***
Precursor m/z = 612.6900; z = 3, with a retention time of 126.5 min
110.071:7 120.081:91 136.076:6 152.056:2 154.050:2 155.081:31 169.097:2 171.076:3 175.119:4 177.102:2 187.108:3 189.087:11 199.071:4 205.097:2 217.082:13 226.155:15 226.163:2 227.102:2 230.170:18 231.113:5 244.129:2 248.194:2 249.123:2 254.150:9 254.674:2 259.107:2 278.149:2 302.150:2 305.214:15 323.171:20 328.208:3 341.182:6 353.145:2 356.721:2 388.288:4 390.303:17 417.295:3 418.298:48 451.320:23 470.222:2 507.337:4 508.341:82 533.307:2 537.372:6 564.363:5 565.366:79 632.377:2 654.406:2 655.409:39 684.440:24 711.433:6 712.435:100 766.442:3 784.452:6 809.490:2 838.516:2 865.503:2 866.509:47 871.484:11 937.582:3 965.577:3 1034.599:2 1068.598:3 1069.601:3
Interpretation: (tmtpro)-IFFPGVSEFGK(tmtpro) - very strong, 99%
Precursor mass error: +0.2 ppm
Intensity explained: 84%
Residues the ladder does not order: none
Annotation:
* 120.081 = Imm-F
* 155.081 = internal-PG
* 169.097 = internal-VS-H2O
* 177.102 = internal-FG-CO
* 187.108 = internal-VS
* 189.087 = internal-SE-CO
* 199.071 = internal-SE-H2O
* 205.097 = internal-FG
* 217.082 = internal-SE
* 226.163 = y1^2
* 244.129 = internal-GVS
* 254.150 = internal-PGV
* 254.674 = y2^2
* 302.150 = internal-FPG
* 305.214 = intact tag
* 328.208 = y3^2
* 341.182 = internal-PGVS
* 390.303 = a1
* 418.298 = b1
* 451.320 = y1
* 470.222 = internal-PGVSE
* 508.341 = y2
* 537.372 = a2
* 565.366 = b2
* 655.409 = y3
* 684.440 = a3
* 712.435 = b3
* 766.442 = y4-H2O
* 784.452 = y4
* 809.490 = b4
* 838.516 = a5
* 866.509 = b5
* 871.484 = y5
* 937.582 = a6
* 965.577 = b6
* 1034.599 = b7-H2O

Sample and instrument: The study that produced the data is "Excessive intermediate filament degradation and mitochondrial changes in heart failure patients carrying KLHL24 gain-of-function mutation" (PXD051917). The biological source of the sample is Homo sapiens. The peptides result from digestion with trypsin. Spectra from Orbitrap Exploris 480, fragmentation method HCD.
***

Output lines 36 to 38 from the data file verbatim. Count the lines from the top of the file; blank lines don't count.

* 784.452 = y4
* 809.490 = b4
* 838.516 = a5